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What Is a Rose Chair?

Marlene de Wilde
Marlene de Wilde

The rose chair was developed by Japanese industrial designer Masanori Umeda for the Italian firm Edra in 1990. The soft velvet cushions, each one hand-sewn in the shape of layered petals, give the chair its characteristic shape. Valued at more than $7,000 as of 2011, the sumptuous rose chair, which bears no resemblance to traditional armchairs, is considered haute couture.

With three layers of petals, the overall impression is of a deep, complex rose. The legs are made of brushed aluminum, and the inside of the cushions consists of polyurethane foam. The modern distinctive design is typical of the Edra range, which includes bright, imaginative pieces that are also fun.

Woman posing
Woman posing

Umeda was born in 1941, and after studying design in Tokyo, he went to Italy, where he worked for various design companies such as Achille and Pier Giacomo Castiglioni and Olivetti. In 1968, when he was only 27 years old, Umeda won the Braun Prize, which was followed by other awards in the '80s and '90s, such as the Grand Prix Design Awards in Japan.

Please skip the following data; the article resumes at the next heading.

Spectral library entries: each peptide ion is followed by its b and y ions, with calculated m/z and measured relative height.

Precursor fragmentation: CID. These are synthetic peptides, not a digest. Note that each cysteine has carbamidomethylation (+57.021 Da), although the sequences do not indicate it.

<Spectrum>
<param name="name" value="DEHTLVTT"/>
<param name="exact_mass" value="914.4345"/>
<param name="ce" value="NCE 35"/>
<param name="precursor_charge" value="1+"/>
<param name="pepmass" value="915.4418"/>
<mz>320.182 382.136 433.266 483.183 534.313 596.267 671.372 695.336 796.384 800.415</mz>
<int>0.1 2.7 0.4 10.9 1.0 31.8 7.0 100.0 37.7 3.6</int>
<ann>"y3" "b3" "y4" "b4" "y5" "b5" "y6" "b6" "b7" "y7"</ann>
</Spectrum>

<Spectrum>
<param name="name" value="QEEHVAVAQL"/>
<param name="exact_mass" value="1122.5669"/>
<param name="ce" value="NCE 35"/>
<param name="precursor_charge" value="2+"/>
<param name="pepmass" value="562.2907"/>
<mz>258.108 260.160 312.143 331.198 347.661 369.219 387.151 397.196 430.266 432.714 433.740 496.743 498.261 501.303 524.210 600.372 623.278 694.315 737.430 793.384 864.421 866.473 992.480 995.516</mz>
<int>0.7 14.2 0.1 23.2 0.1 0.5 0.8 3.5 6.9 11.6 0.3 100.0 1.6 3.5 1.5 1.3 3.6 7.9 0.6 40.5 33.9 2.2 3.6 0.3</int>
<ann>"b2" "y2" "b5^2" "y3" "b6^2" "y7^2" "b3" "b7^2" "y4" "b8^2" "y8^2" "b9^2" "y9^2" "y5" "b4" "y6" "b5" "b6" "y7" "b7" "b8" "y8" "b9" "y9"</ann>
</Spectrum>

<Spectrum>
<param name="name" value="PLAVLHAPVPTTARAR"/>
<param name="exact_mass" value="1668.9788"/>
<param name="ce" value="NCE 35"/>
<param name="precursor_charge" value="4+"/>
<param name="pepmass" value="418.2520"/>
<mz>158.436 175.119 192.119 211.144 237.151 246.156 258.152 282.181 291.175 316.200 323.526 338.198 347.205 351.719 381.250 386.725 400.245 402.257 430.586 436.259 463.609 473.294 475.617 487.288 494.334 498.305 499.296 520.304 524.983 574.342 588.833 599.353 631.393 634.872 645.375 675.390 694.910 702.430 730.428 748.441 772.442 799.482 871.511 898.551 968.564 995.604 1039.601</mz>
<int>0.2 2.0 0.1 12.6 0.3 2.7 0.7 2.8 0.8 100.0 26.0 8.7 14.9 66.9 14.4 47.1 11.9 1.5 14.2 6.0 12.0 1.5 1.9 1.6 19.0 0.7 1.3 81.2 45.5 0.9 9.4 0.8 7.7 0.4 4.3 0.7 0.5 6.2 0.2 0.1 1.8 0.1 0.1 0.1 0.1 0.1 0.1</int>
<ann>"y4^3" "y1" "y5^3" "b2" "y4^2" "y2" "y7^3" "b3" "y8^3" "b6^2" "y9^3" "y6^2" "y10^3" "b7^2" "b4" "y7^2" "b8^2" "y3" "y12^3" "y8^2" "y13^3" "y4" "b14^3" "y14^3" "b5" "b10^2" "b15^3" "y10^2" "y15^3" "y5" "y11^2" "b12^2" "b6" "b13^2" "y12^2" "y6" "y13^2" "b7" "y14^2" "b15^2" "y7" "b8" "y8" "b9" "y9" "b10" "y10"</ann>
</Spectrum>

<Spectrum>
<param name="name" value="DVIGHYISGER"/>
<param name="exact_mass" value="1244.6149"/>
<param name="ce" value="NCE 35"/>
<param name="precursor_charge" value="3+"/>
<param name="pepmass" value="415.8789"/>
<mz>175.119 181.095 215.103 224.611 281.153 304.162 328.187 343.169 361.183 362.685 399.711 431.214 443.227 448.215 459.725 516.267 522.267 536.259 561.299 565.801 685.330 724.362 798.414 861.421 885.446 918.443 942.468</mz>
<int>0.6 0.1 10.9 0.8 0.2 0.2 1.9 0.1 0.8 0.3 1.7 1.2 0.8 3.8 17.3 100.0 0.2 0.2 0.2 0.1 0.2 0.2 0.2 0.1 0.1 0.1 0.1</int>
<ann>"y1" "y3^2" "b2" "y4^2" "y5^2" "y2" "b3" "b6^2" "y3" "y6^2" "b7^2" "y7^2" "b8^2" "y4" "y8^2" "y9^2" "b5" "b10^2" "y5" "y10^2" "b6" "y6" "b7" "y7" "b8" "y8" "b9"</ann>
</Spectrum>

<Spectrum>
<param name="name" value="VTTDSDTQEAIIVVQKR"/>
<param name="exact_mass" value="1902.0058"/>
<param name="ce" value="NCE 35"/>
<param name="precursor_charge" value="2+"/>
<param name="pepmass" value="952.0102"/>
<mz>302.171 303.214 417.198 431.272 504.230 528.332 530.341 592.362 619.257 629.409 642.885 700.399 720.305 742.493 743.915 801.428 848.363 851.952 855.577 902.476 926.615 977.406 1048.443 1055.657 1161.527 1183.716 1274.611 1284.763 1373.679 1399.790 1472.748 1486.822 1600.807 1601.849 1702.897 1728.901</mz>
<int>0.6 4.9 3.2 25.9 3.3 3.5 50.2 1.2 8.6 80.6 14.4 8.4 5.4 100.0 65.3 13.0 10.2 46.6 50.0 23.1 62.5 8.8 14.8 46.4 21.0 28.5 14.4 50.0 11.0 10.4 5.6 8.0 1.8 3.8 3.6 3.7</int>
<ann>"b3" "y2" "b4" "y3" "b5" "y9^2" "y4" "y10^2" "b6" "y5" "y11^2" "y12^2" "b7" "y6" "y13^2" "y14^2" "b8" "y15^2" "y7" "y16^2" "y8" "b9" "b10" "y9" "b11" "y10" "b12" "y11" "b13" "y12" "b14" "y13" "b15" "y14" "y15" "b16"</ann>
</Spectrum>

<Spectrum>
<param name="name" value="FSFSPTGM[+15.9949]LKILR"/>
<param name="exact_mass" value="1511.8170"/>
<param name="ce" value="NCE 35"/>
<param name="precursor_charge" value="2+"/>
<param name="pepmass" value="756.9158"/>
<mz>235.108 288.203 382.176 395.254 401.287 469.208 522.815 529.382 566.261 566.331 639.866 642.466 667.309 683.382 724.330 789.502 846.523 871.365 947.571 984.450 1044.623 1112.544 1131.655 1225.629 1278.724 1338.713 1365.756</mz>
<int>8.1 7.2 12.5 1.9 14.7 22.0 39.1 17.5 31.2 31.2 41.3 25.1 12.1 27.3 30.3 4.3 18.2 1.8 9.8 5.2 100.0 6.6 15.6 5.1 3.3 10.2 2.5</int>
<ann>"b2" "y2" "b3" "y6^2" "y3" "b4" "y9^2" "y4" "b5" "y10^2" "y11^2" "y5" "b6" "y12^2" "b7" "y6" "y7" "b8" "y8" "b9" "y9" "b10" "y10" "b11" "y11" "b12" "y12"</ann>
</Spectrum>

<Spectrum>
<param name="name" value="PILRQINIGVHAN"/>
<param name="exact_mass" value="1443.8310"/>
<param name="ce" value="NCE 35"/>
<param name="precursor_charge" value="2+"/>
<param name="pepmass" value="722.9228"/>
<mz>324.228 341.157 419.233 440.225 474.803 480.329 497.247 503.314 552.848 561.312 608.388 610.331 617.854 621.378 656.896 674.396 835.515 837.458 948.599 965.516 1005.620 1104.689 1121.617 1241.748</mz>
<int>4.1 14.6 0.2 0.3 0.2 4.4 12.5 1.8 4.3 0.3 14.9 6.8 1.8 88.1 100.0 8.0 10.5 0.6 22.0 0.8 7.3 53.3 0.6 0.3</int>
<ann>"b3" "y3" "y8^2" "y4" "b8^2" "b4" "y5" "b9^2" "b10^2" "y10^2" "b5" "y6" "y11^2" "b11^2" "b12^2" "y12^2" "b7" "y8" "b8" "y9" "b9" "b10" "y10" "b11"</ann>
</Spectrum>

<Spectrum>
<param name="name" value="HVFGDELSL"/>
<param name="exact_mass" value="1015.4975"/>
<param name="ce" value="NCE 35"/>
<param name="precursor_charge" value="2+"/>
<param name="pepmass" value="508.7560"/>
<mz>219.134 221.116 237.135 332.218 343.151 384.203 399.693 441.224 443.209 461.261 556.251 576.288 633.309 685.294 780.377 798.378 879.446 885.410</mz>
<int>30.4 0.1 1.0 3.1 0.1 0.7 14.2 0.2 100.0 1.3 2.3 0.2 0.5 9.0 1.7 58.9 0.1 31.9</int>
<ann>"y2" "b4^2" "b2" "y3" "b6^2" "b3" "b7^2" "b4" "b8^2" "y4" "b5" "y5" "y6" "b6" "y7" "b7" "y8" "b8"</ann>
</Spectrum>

In 1986, he returned to Japan to work for himself and opened his own business in Tokyo called U-Meta Design, which focuses mainly on industrial design. The work he did for Edra in 1990 and 1991 included two florally inspired armchairs: the getsuen, in the shape of a lily, and the rose chair. He has continued this theme with his anemone-inspired stool for the Japanese company Toyo Kitchen Style. His imaginative works have been collected by art and design museums all over the world.

Umeda also worked for the avant garde design movement called Memphis, which was launched in Milan in 1981. Memphis is known for its bright colors and decorative design outlook, which, though modern, is not minimal and seeks to experiment and innovate. This approach is echoed in Umeda's rose chair, where the most traditional rose gets a humorous modern make-over.

The rose chair is the result of expert craftsmanship combined with high technology. Underneath the lavish exterior beats a heart of molded steel and shaped wood in the form of a frame. The Italian firm of Edra promotes the use of hand-made quality with innovation and technology, as well as a contemporary approach to traditional handicrafts.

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